True Cost Of Disney-Era Star Wars Makes Franchise Look Like a Giant Money Sink
An in-depth analysis of the financial returns produces a figure that is drastically different from the publicly stated budget.
Star Wars is undoubtedly one of the biggest and most famous franchises in history, with millions of fans around the world.
Since its birth in 1977, when no one but George Lucas believed in its success, Star Wars has grown to truly enormous proportions, encompassing every possible media format.
All of this has made it an extremely coveted prize for Disney, which bought Lucasfilm for $4.05 billion in 2012 and has since produced five feature-length Star Wars films, among countless other projects.
Given the buzz that each new film in the franchise has generated upon its release, you might think that the costly deal has paid off handsomely in the end, but perhaps it's not as good as it seems.
According to The Numbers, the combined publicly stated budget for Episodes VII-IX and two spin-off films is around $1,318,000,000, which doesn't look too bad compared to the combined box office gross of $5,917,253,898.
However, according to an investigation by the YouTube channel Valliant Renegade, in order to take advantage of the UK's film tax credits, Disney had to use separate business entities in the UK, where the new Star Wars films were shot.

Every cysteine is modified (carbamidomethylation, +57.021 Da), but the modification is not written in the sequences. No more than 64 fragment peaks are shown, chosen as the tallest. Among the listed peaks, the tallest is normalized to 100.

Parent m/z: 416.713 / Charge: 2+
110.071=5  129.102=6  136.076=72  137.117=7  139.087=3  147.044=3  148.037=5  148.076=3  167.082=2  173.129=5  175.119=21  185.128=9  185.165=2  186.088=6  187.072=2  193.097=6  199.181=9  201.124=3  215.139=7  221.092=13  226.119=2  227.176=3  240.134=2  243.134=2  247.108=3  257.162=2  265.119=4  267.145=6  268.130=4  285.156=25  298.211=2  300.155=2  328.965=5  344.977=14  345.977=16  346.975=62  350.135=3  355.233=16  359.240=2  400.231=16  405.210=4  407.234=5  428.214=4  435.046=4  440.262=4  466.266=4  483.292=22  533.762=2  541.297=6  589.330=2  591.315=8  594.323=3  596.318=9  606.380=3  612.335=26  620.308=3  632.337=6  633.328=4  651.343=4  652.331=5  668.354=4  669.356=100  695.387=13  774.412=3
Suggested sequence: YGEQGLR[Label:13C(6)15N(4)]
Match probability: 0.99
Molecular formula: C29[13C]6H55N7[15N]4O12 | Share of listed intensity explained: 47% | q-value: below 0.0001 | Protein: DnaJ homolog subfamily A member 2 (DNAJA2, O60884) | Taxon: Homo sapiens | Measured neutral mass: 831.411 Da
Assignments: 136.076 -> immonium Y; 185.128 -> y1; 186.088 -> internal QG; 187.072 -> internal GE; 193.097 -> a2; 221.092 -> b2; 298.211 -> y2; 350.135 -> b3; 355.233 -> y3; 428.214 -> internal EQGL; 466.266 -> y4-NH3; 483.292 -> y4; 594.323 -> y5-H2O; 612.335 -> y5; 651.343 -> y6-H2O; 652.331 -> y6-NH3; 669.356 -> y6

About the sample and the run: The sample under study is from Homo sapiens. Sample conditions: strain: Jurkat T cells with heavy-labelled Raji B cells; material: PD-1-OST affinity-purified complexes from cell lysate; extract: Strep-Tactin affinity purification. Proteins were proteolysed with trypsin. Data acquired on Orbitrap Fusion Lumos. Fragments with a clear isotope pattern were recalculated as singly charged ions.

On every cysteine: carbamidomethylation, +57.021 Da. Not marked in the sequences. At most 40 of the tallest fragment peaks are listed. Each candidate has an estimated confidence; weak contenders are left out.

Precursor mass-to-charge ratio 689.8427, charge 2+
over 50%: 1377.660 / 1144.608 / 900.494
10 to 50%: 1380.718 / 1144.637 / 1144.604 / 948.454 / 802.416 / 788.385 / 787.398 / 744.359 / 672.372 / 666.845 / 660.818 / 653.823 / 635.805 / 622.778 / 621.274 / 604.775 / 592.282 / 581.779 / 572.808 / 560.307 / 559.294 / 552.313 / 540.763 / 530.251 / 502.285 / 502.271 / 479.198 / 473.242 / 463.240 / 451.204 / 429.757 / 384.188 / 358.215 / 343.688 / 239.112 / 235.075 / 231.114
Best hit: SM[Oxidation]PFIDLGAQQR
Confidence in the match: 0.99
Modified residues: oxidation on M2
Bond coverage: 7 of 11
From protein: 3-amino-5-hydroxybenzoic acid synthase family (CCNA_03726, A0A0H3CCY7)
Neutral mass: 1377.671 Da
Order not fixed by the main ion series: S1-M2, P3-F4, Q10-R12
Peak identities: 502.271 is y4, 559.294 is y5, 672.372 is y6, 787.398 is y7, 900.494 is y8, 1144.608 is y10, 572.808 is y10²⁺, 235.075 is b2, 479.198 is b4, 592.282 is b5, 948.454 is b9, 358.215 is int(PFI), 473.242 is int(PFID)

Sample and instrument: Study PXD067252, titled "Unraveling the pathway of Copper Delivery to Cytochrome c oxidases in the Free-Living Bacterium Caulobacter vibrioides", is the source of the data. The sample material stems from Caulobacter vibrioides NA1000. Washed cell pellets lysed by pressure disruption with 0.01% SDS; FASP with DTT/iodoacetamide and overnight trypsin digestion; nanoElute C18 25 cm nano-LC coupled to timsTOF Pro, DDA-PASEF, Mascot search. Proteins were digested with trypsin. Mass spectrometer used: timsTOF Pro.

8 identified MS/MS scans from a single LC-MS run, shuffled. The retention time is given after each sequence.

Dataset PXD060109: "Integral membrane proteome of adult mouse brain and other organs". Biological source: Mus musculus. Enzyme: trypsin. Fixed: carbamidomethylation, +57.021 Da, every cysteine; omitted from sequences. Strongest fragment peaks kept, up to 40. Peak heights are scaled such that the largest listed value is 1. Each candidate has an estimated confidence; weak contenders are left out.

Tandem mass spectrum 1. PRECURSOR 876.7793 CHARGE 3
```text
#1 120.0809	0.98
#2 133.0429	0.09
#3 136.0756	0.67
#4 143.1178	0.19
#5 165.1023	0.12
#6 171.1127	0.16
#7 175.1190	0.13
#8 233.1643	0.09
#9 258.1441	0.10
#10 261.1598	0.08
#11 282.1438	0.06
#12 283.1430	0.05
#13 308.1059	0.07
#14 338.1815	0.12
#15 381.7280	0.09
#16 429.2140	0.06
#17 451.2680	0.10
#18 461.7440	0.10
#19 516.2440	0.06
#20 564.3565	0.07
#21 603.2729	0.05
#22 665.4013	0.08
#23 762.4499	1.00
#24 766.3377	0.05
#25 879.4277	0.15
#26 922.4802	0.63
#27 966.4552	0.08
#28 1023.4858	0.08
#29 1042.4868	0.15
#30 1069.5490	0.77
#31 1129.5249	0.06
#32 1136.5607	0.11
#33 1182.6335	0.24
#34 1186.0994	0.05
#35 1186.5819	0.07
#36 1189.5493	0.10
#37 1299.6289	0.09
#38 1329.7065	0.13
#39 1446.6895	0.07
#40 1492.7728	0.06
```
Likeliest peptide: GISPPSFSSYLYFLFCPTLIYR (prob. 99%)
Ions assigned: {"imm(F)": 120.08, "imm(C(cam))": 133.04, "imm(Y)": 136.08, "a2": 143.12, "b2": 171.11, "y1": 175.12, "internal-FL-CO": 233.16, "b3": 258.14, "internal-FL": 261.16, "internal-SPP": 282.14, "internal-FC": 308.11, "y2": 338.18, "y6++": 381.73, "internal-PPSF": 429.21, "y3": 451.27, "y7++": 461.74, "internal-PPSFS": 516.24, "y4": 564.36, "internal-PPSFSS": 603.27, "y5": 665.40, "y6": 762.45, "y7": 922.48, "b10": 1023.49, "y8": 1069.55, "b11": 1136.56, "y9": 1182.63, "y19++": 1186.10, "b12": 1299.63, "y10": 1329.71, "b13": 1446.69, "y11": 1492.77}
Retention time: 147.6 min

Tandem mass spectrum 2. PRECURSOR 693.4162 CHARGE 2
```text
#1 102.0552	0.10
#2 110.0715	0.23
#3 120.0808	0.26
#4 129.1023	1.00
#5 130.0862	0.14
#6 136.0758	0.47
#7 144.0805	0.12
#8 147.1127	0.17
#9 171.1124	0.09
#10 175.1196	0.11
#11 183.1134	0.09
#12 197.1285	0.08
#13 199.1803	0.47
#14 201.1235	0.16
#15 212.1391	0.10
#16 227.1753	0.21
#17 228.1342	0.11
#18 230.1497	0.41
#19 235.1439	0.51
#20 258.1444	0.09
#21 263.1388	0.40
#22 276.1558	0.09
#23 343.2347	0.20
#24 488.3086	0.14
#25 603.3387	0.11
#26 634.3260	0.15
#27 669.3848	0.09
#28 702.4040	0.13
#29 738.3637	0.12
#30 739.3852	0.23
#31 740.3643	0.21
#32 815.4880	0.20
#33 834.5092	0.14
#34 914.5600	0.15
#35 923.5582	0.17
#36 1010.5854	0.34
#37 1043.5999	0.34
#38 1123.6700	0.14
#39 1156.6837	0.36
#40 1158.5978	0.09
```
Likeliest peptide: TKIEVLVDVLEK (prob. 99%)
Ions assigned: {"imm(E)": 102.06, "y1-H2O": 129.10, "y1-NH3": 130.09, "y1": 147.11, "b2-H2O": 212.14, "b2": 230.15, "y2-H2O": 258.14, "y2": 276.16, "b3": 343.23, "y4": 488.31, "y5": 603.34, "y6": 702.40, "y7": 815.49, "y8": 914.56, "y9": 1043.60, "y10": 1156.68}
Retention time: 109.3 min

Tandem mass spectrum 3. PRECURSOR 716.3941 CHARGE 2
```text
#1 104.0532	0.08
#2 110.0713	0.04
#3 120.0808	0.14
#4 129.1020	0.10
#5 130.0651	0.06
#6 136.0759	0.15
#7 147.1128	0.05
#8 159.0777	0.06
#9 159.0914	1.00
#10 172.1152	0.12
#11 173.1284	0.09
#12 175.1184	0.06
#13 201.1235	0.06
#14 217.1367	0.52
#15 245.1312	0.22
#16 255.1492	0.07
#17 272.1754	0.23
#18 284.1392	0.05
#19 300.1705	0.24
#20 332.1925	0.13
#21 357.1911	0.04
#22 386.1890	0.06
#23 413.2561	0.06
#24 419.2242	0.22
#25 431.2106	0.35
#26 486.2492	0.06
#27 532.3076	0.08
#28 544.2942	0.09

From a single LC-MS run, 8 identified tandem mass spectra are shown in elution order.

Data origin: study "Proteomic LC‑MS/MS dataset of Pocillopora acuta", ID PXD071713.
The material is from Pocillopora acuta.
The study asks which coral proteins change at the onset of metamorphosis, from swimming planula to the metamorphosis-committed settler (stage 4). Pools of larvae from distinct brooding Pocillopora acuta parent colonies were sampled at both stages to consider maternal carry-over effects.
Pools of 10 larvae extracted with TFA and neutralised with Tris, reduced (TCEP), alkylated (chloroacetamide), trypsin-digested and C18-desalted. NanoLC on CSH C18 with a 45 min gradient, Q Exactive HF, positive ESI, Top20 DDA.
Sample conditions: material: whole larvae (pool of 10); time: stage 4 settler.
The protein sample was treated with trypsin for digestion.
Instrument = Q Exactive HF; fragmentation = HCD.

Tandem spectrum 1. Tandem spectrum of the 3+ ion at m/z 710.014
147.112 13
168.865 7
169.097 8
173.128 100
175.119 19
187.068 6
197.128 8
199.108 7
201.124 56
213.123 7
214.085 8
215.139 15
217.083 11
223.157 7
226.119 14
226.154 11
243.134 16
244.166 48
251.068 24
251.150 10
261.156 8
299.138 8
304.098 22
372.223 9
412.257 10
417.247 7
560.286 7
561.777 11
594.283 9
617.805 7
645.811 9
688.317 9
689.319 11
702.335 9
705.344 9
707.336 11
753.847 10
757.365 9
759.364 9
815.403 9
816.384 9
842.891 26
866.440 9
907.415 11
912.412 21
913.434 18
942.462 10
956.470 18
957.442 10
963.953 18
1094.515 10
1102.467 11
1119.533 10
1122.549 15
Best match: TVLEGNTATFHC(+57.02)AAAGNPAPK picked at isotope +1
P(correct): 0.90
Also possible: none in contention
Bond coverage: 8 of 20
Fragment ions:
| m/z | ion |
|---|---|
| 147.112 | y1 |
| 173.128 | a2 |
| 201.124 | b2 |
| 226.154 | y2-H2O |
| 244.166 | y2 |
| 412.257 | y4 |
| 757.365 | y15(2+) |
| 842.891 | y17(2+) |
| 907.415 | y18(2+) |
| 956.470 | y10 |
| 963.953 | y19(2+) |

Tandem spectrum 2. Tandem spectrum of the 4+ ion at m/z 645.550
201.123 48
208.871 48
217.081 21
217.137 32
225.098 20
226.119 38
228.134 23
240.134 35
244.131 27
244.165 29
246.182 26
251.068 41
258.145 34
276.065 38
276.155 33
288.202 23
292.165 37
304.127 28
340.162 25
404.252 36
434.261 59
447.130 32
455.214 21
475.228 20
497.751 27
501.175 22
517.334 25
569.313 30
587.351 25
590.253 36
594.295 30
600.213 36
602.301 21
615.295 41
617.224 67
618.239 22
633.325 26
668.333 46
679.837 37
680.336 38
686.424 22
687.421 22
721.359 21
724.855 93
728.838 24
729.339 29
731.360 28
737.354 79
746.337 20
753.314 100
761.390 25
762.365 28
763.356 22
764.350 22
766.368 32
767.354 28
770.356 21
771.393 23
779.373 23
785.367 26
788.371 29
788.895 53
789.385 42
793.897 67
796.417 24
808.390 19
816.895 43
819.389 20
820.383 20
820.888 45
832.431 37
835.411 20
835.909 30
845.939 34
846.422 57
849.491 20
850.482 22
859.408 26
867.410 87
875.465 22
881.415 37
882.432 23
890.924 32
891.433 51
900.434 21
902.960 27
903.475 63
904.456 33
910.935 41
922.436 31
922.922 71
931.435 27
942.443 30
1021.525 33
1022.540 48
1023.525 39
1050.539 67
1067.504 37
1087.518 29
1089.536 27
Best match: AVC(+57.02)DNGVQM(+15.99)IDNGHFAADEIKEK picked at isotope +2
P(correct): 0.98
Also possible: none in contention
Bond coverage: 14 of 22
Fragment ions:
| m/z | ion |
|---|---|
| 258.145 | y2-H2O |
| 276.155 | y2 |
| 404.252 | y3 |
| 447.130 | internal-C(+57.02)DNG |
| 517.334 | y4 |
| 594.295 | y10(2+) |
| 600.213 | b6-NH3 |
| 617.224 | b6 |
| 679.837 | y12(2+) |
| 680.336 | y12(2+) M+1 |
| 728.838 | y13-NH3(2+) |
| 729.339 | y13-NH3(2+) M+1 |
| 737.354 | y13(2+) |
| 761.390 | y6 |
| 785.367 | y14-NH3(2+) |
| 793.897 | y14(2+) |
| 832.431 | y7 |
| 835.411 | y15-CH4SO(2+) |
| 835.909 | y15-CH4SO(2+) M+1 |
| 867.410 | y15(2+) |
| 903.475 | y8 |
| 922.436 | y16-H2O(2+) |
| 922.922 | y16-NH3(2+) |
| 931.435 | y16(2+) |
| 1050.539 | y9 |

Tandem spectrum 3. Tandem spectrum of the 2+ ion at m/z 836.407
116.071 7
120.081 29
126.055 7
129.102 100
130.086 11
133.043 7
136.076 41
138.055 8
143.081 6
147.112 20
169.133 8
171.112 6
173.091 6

This brings us to Foodles Production (UK) Ltd. (Episode VII), Lunak Heavy Industries (UK) Ltd. (Rogue One), Space Bear Industries (UK) Ltd. (Episode VIII), Stannum 50 Labs (UK) Ltd. (Solo) and Carbonado Industries (UK) Ltd. (Episode IX).
Each of these production companies was behind each of the Disney Star Wars films, and by looking at their financial returns, it is possible to see the true cost of the projects.
According to the channel's calculations, which take into account the GBP/USD exchange rate, the total production cost of five Star Wars films was $2,290,000,000, not including marketing costs, which were undoubtedly substantial and may have pushed the figure up to around $2,890,000,000 or even higher.
Considering that Disney's box office take was $2,840,000,000 (as a certain percentage, depending on the country, goes to theaters and other parties), the films barely broke even, if they did.
The British film tax credit of $384,000,000 reduced the cost to about $1,900,000,000 without marketing costs.
Given the $4.05 billion price tag Disney paid for Star Wars, the financial situation for the feature films in the franchise doesn't look particularly good.
Of course, there are many unaccounted for factors such as merchandise sales, TV show costs, and more.
For a more detailed analysis, we suggest you watch the original video, but if one thing has become clear, it is that Star Wars has ended up being a much bigger money sink for Disney than originally expected.